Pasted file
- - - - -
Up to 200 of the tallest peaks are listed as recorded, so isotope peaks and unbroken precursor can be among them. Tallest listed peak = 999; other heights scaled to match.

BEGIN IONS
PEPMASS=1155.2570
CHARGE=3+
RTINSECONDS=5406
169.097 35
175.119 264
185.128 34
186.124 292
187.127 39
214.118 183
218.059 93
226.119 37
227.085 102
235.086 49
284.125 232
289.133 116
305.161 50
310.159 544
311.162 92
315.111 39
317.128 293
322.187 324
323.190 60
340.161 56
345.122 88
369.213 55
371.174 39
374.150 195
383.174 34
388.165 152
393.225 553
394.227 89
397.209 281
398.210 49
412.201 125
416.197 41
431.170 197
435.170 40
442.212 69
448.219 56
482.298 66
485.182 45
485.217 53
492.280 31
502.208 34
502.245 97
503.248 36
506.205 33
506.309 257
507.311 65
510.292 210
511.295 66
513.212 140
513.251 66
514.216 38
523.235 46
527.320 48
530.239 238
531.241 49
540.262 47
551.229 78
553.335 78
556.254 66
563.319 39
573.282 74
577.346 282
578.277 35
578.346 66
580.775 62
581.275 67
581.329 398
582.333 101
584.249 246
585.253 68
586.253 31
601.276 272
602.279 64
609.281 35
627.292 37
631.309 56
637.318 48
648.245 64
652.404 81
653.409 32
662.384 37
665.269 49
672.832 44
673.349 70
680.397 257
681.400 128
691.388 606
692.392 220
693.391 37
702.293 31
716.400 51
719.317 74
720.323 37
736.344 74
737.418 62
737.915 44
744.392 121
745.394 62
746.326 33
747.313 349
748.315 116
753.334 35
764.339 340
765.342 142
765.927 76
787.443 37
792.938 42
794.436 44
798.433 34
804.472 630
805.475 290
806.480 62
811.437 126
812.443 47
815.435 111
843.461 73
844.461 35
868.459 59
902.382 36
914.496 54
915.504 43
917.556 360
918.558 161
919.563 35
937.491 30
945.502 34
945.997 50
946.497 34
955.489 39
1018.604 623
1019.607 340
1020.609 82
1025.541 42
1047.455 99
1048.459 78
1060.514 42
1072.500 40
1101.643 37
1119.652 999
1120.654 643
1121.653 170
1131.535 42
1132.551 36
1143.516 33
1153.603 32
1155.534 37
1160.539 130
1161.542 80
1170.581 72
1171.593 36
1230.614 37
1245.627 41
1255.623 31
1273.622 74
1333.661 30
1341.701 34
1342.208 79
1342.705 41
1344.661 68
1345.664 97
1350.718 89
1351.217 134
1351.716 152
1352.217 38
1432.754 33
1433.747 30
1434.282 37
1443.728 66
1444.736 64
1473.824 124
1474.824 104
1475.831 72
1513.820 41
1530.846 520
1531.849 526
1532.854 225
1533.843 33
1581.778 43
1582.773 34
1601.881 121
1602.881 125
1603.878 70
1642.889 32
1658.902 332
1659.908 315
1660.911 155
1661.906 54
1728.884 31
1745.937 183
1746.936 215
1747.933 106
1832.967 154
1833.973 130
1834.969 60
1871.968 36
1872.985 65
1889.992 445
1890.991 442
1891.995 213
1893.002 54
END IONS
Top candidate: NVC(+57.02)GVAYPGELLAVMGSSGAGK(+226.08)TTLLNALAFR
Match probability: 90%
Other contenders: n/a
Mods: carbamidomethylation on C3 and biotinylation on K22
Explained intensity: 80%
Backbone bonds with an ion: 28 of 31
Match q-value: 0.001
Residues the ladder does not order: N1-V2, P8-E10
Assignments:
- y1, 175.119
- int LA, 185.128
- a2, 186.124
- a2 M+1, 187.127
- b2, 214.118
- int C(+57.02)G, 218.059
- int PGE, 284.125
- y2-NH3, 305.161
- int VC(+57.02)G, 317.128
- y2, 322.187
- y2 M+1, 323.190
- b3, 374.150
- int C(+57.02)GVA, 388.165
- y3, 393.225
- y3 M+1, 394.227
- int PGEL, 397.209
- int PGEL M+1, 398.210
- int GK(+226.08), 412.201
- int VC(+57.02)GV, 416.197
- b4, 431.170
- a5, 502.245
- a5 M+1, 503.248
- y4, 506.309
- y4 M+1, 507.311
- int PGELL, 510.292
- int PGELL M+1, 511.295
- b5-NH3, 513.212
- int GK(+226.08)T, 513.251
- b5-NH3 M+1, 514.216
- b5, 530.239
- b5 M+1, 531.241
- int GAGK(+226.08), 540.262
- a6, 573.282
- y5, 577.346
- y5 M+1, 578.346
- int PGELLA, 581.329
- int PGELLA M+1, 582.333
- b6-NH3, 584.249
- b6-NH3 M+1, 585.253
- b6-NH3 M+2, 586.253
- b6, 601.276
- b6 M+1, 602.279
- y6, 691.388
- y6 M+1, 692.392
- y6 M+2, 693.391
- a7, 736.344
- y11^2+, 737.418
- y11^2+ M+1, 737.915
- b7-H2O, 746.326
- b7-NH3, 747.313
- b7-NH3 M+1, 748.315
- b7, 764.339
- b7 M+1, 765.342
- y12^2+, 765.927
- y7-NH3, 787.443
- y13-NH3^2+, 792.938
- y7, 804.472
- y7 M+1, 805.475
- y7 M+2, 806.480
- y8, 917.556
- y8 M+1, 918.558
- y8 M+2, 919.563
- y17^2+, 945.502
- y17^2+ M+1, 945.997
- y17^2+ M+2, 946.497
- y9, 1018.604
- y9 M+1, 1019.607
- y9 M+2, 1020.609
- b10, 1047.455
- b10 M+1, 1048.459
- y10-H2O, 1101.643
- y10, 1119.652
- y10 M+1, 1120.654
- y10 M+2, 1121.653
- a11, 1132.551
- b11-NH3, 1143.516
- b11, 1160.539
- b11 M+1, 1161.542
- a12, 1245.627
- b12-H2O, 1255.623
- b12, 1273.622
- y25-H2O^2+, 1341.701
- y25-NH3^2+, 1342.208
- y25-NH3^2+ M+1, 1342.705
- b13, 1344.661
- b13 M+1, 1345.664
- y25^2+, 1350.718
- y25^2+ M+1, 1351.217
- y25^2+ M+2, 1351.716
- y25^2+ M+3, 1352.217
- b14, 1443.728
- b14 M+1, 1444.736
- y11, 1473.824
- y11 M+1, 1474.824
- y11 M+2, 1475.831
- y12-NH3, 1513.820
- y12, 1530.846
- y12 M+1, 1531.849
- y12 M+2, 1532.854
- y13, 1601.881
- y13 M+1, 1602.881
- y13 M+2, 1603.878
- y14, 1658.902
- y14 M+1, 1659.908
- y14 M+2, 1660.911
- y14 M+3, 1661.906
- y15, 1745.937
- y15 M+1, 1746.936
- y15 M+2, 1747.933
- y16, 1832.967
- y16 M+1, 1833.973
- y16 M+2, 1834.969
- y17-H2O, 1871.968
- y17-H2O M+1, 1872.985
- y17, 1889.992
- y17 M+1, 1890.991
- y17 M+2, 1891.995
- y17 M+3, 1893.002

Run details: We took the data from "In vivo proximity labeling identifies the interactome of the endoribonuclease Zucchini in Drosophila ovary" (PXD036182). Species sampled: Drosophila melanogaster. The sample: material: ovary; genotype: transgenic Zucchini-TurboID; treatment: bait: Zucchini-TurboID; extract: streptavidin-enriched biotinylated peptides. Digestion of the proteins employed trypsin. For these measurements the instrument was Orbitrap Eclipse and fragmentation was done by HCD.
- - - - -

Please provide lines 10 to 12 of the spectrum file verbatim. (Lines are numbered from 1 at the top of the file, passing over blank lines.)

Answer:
187.127 39
214.118 183
218.059 93